Press release: VastPark Launches OpenAvatar for Virtual Worlds and Games
Washington, DC & Melbourne, Australia — VastPark, an industry leader in virtual worlds, launches OpenAvatar to create an open source standard generator for avatar development for the virtual world and gaming industry.
Frustrated by the lack of high quality 3D avatar generators, the VastPark team has launched OpenAvatar, a flexible open 3D avatar specification and open source generator that uses the industry-standard Collada format. The free OpenAvatar SDK makes it possible for virtual world platforms to enable users to customize their avatars with swappable body parts and it supports a range of deployment options such as in the cloud and behind the firewall.
The Genesis of OpenAvatar
When the VastPark team wanted to offer their users a way of customizing 3D avatars inworld, they found a big problem. There weren’t any avatar generation systems available that provided the scalable, high quality results they were looking for. In particular, there was no open source solution offering quality results or using an industry standards-based toolset.
Bruce Joy, founder and Chairman of VastPark said “We know that there are great vendors like DI-guy offering good quality avatars and amazing technologies like Facegen and Shapeshot, but no one was offering an end-to-end avatar generator that incorporated these sorts of technologies in a fully reusable way. So when we decided to go ahead with this, we knew it had to be open source, easy to use for commercial projects and offer really high quality results. Why? Because want other developers and platforms to adopt it!”
Lori Kavle, President of VastPark US, explained the strategy, “Our business is focused on our community of practice, web services and virtual worlds platform that integrates whatever is needed to give users an effective and rich immersive experience. We believe strongly that by improving interoperability between virtual world platforms, we can all help the industry mature and grow. If the industry grows, then so do we.”
What Makes OpenAvatar Different?
As the manager of the Melbourne R&D team for VastPark, Tim Glew has been responsible for driving this project forward. “Most developers are going to be surprised how simple and flexible the OpenAvatar system is,” believes Glew. “The benefit is that the developers can define the avatars features and still let their users customize them with their own artwork. These avatar ‘archetypes’ as we call them, could be anything from a realistic avatar to a 3 headed dragon! The system doesn’t tie the developer into a specification that we’ve created. It lets them define their own avatar specifications.”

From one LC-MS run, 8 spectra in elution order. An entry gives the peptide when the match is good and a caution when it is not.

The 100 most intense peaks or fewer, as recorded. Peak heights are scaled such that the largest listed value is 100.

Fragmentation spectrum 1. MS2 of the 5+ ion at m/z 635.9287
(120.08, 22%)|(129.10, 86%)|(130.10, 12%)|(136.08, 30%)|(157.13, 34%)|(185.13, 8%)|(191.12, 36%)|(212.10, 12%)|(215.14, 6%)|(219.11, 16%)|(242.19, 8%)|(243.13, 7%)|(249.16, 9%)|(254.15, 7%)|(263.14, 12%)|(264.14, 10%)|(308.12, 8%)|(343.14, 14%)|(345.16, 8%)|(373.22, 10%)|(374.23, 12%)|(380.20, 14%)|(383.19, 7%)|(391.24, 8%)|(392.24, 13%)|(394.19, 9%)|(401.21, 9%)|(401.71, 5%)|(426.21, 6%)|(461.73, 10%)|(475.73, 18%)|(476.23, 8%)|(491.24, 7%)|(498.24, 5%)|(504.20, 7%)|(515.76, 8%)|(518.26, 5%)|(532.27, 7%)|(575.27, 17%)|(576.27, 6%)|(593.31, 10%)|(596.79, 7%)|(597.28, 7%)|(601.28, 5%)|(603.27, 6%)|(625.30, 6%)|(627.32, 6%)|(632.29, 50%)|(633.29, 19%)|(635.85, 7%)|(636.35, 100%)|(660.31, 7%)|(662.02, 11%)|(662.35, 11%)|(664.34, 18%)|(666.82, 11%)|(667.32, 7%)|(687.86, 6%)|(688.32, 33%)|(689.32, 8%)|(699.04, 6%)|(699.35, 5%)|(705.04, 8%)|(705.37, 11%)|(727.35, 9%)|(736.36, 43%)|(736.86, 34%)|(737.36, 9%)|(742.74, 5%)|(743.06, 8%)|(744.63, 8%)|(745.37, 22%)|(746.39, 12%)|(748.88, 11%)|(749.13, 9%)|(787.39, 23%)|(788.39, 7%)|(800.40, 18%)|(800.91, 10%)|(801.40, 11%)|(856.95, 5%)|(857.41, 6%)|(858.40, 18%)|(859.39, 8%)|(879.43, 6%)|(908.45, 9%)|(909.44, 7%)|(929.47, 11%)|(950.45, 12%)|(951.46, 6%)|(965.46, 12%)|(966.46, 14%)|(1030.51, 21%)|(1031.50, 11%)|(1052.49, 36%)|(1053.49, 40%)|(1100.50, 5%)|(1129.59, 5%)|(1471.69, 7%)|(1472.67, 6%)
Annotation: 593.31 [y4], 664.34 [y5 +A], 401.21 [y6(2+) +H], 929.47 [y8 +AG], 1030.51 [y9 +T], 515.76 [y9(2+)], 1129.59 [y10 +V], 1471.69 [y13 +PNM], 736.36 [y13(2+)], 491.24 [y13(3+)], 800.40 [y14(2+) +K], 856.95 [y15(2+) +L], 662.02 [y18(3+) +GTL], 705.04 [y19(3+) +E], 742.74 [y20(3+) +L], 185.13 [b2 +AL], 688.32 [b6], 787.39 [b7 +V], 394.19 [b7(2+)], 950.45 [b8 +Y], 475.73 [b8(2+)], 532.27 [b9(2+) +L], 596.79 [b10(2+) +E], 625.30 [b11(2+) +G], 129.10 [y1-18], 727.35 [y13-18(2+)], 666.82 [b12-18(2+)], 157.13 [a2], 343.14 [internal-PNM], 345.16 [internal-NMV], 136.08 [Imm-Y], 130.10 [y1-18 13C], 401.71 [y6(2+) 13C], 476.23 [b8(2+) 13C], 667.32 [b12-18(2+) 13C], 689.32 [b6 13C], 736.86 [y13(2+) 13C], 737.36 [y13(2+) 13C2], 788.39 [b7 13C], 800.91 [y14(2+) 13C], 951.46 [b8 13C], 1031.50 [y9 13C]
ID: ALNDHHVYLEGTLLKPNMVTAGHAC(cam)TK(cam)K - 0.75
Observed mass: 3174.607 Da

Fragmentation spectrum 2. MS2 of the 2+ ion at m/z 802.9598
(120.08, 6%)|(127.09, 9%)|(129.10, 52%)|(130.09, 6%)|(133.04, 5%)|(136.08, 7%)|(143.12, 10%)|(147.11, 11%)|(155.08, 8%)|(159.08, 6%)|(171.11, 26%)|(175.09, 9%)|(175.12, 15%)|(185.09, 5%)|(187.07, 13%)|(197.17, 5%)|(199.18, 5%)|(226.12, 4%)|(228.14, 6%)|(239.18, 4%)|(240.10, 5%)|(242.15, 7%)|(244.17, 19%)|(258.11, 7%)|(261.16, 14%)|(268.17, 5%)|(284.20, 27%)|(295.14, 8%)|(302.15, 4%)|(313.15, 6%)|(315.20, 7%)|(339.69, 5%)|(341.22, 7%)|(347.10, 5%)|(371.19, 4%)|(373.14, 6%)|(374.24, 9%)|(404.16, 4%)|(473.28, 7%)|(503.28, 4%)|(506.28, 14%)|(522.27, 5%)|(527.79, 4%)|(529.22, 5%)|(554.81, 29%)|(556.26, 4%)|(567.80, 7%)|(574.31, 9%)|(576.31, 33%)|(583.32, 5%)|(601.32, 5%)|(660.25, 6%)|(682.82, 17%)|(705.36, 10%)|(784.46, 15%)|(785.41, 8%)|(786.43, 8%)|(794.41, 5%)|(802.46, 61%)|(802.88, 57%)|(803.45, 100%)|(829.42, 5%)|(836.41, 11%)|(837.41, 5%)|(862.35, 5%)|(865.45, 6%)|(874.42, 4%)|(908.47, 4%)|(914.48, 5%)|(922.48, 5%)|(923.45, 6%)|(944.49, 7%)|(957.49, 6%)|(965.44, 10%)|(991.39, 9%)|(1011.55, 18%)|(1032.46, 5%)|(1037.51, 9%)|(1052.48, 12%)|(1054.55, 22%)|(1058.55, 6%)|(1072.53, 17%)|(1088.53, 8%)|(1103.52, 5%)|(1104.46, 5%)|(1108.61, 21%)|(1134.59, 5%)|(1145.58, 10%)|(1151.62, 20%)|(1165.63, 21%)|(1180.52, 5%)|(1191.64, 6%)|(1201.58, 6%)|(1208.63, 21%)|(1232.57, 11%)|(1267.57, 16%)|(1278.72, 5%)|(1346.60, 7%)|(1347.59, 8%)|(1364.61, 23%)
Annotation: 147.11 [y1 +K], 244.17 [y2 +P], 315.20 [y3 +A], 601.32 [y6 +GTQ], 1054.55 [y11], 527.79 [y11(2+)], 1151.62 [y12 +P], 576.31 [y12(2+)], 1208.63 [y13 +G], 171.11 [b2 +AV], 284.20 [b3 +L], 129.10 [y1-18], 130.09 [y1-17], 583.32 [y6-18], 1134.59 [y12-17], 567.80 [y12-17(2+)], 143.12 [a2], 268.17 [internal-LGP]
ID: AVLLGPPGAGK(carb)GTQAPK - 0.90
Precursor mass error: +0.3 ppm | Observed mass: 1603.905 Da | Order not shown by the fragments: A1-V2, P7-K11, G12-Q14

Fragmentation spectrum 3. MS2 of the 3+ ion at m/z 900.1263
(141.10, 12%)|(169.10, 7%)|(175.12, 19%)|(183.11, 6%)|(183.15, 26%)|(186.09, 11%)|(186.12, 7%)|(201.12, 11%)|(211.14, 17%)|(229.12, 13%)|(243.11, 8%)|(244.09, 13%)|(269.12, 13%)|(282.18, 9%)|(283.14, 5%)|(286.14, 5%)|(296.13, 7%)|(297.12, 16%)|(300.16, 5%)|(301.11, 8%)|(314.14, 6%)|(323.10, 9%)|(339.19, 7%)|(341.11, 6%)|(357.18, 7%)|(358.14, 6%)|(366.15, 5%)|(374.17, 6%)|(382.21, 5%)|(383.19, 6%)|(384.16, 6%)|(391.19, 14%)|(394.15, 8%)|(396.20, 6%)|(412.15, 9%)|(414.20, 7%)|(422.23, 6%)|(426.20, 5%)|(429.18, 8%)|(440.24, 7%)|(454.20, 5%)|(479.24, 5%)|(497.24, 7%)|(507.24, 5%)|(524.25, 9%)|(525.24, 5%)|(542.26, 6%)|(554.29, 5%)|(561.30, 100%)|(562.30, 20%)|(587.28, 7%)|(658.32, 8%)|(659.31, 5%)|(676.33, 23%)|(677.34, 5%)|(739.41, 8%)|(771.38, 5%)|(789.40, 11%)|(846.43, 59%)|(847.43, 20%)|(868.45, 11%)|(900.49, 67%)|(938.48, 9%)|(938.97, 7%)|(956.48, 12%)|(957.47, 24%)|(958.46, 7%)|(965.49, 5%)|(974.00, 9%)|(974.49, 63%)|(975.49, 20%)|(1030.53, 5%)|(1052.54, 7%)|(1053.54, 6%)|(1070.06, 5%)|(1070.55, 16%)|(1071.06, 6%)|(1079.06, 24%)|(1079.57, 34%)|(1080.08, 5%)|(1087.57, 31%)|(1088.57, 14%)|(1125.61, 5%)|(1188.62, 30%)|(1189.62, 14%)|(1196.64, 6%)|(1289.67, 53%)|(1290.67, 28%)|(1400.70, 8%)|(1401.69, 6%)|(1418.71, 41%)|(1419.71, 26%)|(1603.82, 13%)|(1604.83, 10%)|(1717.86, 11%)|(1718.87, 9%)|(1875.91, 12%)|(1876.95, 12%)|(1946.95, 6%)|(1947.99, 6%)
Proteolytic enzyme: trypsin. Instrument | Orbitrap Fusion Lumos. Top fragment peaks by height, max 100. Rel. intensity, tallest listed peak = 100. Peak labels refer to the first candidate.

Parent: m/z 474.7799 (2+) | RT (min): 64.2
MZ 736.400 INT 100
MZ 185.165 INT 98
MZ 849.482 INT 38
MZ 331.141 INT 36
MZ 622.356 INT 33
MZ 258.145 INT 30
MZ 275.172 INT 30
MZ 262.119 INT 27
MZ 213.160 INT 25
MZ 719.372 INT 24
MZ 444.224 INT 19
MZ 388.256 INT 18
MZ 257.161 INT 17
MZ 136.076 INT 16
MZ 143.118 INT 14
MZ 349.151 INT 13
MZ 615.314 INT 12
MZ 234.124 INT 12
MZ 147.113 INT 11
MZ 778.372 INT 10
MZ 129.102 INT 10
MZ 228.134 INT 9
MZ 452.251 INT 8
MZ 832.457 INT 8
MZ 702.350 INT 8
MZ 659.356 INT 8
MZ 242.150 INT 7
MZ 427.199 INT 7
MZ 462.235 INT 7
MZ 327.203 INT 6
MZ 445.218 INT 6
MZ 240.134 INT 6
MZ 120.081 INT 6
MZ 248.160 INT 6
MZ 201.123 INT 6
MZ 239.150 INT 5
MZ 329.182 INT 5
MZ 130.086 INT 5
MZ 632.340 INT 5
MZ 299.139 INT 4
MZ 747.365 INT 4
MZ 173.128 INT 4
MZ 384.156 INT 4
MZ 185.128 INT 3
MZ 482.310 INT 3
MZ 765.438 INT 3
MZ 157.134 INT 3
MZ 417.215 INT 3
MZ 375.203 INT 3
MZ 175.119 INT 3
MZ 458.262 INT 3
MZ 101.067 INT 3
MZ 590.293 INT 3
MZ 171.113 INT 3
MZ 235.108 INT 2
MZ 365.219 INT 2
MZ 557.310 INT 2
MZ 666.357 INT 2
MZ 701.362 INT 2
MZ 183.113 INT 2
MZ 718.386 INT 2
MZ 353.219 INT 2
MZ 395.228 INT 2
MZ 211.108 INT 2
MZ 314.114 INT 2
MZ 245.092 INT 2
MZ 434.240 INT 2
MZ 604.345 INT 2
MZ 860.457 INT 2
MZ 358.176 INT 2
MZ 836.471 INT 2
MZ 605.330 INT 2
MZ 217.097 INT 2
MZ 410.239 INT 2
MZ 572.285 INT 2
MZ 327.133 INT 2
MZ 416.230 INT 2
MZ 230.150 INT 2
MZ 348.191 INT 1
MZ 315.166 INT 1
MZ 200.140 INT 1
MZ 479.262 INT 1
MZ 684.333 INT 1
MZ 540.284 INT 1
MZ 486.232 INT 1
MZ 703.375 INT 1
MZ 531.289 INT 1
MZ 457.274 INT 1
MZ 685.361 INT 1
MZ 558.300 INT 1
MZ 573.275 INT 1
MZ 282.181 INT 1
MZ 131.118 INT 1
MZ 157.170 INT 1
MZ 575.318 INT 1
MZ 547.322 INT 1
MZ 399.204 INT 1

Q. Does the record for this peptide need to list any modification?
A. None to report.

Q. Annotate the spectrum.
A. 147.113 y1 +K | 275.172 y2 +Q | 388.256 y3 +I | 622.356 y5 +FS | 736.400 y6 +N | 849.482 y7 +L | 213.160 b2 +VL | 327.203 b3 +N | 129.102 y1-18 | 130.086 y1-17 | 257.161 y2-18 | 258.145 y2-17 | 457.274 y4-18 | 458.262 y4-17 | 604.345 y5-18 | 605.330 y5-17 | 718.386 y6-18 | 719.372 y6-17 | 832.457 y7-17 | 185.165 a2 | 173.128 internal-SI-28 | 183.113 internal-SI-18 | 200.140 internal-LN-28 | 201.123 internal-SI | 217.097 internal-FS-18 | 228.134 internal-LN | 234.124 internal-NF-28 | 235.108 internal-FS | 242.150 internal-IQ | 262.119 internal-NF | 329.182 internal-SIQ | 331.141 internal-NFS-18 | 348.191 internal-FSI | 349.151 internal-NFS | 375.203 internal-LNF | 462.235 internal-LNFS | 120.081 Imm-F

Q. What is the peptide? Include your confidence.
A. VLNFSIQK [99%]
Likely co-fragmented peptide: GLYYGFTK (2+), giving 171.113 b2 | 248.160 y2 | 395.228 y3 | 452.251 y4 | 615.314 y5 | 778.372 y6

Jeremy Massey is the senior artist who originally conceived OpenAvatar. “I was frustrated by what I found available. 3rd party commercial solutions didn’t allow for inworld customization of avatars which made the whole user experience clunky and I knew it didn’t have to be like that. I also wasn’t satisfied with the quality of the avatars I was receiving from these 3rd party systems.”
Bruce Joy agrees, “It wasn’t just us who were frustrated by the quality of the 3rd party avatar generators but our customers were dissatisfied as well. So it’s really gratifying to see the quality and range we’re able to achieve with OpenAvatar.”
Massey made sure that 3D modelers could use their existing design tools to create the components for avatars by having OpenAvatar automatically rig the avatar so it handles animations. Massey explains; “Artists simply bind their model to their entire rig using standard practices in their application of choice and then export to an OpenCollada file. The OpenAvatar Generator handles the rest. This means end users can mix and match body parts on their animated avatar.”
“What excites me is that if a developer devises a new avatar specification, the system will generate that avatar in the Collada format and then it’s easy for that file to be converted into a range of runtime formats to suit various platforms. We’ve already done tests that created the same avatar in Unity3D and in VastPark.” said Joy. “Conceivably, there’s no reason it can’t work in other mesh-based platforms as well. Avatar interoperability between disparate systems is now really within reach, but it will take good will on the part of various vendors to try using the platform”
Announcing the OpenAvatar SDK and Request for Community Feedback
We’re announcing today that the OpenAvatar SDK is now available to partners for immediate trial. A public version will follow soon with the avatar generator released under an MIT open source license which makes it perfect for both commercial and non-commercial use. High quality example artwork is also included under a Creative Commons license so that developers can test the system and work out how to get an avatar generated with the OpenAvatar Generator into their own platform. The OpenAvatar specification is provided royalty-free under an open specification promise.
Lori Kavle described today’s release as focused on getting feedback, “We’re providing the OpenAvatar SDK to interested partners so we can hear feedback. If people are excited by what they can achieve with the SDK then we know this is a big step forward for virtual world interoperability. I know by the amount of buzz we had at the recent Federal Consortium for Virtual World (FCVW) conference that we are on the right track.”
For more information about OpenAvatar, see www.vastpark.org/projects/vp/wiki/OpenAvatar. To request access to the SDK prior to the public release, contact the VastPark team via email ( [email protected]rk.com).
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